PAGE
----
Tiger prowls the world of outsourcing
INTERVIEW The head of one of the world’s biggest IT services companies tells Elliot Wilson, in an exclusive interview, how he sees outsourcing developing.
It isn’t easy to pin down N.V. “Tiger” Tyagarajan. For one thing, the president and chief executive of Genpact, the leading information technology services firm, is rarely in one place for long, dividing his time equally between Europe, China, India and the US.
But Raconteur caught up with him at Genpact’s new London offices near Victoria on a scorching Friday afternoon, squeezed between a 90-minute board meeting and a short family holiday in Turkey.
Well into his mid-fifties yet looking a decade younger, Tiger – his nickname bestowed on him at Catholic school in Mumbai by classmates and scholars of William Blake’s poetry – does appear almost feline. He prowls around the room, his feet and legs jiggling impatiently when forced to sit. If told he slept with one eye open – or didn’t need to sleep at all – it would come as no surprise.
Genpact is in many ways a corporate anomaly, even in the obscure and often invisible world of IT services. For one thing, it’s neither an avowedly “Indian” IT firm with global aspirations (think of Infosys or Wipro), nor an “American” institution with global reach (IBM).
Rather, it’s a mix of the two, having been spun out of a fast-growing division of General Electric in 1997, setting up its first UK office – still one of its most profitable divisions – the following year. Tiger, one of the founders, ran the company between 1999 and 2002 before being elevated again, from chief operating officer, for another stint last summer.
Genpact’s slightly ephemeral identity extends to its main offices – or lack thereof. Throughout history, corporations have been associated with cities, regions or in the case of, say, Coca-Cola, entire countries. Not so Genpact, which evades such narrow geographical definitions.
Its biggest offices lie just outside Delhi, on the northern Indian plains, and it also has huge operations in Britain, Mexico, Australia, Hungary, America and China, as well as a listing on the New York Stock Exchange. Yet none of these locales, Tiger stresses, classify as a headquarters. “We don’t have one,” he says, with wry smile. “In the globally connected 21st-century world, headquarters are increasingly redundant.”
For a while even Tiger struggles to explain what Genpact does, falling victim to that cursed and shadowy area of the English language where technology and marketing meets management theory.
Thus, working hard and getting employees to meet customer needs isn’t simply “the right thing to do in order to get paid”, but something to do with Six Sigma, a business management strategy loved by some, hated by others, and popularised by former GE chief Jack Welch. And convincing an existing customer to recommend your services to a new client isn’t just “word of mouth” but, in Tiger’s terms, “a big metric called ‘net client delight’”.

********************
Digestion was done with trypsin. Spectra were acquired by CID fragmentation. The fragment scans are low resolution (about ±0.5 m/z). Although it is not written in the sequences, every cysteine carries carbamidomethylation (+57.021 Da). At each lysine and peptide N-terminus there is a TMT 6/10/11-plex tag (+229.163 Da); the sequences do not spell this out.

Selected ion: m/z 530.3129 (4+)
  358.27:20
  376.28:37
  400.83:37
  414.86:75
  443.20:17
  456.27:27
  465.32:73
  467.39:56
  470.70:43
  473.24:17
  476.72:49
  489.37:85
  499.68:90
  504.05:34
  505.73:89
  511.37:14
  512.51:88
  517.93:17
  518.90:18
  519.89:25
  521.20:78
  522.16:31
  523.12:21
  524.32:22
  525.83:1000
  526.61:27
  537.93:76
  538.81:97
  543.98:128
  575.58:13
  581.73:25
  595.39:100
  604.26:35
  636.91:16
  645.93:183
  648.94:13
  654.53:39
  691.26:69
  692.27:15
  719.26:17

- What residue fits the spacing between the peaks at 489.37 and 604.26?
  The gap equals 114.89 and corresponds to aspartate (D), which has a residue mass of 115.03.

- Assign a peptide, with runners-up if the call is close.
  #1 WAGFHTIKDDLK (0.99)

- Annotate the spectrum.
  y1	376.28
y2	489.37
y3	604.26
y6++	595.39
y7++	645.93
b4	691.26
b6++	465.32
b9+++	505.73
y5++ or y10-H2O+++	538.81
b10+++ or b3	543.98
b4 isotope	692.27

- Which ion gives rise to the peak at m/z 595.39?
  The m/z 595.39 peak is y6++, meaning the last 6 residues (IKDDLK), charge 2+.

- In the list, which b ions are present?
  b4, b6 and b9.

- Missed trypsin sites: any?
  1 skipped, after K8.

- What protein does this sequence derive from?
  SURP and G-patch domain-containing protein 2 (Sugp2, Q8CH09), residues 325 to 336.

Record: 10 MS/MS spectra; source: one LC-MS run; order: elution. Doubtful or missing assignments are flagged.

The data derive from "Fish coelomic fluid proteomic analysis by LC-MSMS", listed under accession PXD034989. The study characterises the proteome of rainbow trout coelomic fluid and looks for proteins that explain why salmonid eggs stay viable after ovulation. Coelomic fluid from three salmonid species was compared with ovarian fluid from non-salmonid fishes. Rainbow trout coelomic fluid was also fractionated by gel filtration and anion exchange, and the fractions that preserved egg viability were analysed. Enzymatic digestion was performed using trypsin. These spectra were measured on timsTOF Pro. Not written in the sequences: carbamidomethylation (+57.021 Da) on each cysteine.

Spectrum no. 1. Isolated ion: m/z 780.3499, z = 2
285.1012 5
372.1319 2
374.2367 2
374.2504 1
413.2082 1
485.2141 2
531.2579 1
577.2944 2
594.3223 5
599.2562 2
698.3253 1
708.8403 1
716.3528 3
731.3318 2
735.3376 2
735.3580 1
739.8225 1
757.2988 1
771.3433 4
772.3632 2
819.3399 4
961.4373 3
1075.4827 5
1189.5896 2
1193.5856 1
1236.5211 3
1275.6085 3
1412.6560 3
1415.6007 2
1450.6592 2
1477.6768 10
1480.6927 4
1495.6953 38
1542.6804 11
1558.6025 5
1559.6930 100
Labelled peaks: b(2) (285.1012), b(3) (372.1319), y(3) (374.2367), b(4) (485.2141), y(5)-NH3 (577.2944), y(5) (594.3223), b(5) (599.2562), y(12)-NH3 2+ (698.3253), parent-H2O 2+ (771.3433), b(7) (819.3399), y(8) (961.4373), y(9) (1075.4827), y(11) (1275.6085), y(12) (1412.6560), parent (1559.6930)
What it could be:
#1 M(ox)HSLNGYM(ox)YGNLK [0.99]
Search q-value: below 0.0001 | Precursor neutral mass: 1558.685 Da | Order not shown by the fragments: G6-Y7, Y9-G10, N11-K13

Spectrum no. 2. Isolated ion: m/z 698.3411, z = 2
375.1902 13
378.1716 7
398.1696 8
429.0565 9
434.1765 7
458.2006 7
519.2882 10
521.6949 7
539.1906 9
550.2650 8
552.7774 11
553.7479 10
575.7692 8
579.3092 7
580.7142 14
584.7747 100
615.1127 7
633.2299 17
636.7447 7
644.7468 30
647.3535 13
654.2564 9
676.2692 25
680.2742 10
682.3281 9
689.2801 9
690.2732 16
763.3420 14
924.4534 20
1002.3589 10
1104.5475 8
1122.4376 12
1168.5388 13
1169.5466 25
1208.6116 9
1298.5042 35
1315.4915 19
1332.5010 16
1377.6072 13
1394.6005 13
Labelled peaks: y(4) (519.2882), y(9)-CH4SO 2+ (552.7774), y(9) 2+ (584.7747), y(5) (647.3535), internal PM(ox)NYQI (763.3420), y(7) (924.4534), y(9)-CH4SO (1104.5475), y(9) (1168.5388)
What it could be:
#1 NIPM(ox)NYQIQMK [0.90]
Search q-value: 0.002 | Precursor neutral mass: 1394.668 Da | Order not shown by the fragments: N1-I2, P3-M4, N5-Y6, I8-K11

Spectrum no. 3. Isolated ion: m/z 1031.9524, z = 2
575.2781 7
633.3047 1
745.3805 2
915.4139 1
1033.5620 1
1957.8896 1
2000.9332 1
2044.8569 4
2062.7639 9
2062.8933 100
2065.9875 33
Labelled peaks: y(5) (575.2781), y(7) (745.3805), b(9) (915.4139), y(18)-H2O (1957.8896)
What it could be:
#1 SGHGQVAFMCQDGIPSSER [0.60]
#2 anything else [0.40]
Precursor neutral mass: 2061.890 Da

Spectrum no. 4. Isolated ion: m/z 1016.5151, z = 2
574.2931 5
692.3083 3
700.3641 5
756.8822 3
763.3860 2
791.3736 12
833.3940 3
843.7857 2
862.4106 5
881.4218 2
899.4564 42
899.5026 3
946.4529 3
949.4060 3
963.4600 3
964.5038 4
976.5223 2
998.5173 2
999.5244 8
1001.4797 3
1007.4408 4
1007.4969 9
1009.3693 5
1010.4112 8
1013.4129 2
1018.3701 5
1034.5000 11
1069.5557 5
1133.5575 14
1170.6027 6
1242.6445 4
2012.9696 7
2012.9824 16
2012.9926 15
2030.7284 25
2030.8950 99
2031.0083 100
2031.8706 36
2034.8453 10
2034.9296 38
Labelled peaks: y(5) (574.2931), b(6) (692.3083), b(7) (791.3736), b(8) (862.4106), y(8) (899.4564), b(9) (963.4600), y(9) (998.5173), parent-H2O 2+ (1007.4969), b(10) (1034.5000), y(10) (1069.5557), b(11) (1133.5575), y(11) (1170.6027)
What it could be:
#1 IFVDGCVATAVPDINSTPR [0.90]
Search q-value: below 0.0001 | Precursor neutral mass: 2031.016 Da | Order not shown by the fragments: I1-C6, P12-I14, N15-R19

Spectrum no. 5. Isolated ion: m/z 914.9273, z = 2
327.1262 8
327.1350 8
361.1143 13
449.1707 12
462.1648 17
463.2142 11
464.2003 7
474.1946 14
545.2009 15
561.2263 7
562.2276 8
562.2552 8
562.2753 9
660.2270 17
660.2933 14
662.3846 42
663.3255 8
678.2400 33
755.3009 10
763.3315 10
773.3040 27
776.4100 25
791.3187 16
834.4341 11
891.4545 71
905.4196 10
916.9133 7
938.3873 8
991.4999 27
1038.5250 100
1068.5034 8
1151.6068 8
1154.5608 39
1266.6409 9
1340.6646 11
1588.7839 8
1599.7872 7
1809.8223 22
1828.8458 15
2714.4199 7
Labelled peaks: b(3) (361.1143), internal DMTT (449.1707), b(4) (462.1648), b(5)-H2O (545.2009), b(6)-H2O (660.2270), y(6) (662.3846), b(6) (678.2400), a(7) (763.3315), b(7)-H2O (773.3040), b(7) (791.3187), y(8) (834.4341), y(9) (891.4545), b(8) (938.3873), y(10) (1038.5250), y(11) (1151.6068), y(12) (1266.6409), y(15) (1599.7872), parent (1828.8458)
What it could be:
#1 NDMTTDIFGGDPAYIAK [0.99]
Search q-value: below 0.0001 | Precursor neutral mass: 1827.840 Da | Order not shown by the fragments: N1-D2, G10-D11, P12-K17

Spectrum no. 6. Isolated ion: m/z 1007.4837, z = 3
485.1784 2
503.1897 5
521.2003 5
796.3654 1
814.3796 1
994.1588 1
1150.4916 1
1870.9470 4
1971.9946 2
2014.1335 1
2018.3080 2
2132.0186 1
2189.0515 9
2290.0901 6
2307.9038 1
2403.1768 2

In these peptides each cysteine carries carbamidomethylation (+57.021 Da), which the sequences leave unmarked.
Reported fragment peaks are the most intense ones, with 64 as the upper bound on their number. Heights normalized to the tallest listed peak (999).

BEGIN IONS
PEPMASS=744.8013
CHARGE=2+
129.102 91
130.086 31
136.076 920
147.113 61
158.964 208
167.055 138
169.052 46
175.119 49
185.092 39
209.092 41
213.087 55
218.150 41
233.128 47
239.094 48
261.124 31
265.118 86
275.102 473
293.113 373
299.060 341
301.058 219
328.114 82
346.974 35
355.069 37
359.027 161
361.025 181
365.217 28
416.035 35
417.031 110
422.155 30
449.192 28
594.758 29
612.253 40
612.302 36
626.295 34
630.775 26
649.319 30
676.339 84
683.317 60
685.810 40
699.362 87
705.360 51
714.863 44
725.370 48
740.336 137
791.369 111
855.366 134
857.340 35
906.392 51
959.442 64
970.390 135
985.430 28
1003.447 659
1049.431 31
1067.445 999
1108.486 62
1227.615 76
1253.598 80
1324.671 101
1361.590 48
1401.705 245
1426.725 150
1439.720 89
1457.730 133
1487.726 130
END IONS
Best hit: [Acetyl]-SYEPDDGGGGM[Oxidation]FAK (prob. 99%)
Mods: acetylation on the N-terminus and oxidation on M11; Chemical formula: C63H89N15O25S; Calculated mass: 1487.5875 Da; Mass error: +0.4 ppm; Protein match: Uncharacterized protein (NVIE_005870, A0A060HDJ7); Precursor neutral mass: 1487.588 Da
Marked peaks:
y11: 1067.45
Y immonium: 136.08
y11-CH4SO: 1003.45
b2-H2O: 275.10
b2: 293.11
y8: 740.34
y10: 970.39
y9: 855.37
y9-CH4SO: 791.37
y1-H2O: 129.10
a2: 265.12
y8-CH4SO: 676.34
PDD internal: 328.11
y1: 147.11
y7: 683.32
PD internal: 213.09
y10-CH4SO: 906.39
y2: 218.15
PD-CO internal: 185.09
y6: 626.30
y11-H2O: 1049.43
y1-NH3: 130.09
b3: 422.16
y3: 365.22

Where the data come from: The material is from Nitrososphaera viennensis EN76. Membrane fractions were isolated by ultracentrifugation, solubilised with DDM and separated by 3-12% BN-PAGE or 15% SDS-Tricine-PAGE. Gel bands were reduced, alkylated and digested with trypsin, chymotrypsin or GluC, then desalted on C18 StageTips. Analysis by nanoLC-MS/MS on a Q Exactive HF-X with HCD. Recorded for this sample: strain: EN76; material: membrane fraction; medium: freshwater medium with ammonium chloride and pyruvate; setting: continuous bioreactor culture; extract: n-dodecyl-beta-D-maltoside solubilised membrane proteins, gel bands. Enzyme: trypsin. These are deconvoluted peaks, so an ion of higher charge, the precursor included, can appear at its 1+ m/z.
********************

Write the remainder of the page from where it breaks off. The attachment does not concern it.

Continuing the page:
The reality is both simpler and far more complex. When a credit card bill is delivered to your door, chances are that Genpact pulled some or all of that information together and delivered it to the right address. Or if, say, a scanning machine at a hospital or a jet engine needs to be repaired or serviced, a Genpact worker will log in externally, quantify the problem, locate a new part and ship it from source. This makes it a little like The Matrix movie. It’s everywhere and nowhere: hard to see, yet impossible to miss once you know what you’re looking for.
In Tiger’s eyes, offshoring has run its course. “We don’t use the word ‘offshoring’ and haven’t done for years as it’s such a narrow definition. We don’t even use ‘onshoring’, or ‘BPO’ – we call it ‘business process management’, given that we work alongside our clients every step of the way. Offshoring and outsourcing have moved on to become a much broader and richer story.”
Genpact opts for regionality, rather than simply shuffling all work willy-nilly to India. Clients in Eastern Europe are served out of its operating offices in Budapest, just as Latin America and South-East Asia are served respectively out of regionally focused offices in Mexico and the Philippines, each infused with its own local flavour.
“You can’t do everything from India,” says Tiger. “There are some tasks that can be done better closer to a client, just as there are things you can do better from a distance. That is why we have distinct, regional operating offices.”
This allows Genpact to go a step further than more traditional providers of lower-value, higher-bulk outsourcing services. Its employees are encouraged not just to devote themselves to customers, but to think and operate as if they are employed by those corporations.
“We behave like an extension of our clients and we are maniacally focused on them,” says Tiger. That way of thinking is clearly working: last year the firm, which employs 55,000 people worldwide, pulled in $1.6 billion in sales, with profits rising nearly 30 per cent to $142 million.
Yet it isn’t merely about replicating services; if it was that simple, anyone could do it. Genpact profits by pushing its clients in new directions: reading market conditions, consumer behaviour, stock and commodity prices, and entire economies, and helping clients roll out the right product at the right time.
This is vital for no other reason than that at a time of austerity companies need to work smarter. Tiger says: “Clients therefore want more intelligence these days. They want to know more about their products and markets, to know more about the customer.”
And with that he’s off, bounding away to another airport, to yet another flight, on this occasion to spend some deserved downtime with his family. Even his most demanding clients, one feels, wouldn’t begrudge him that.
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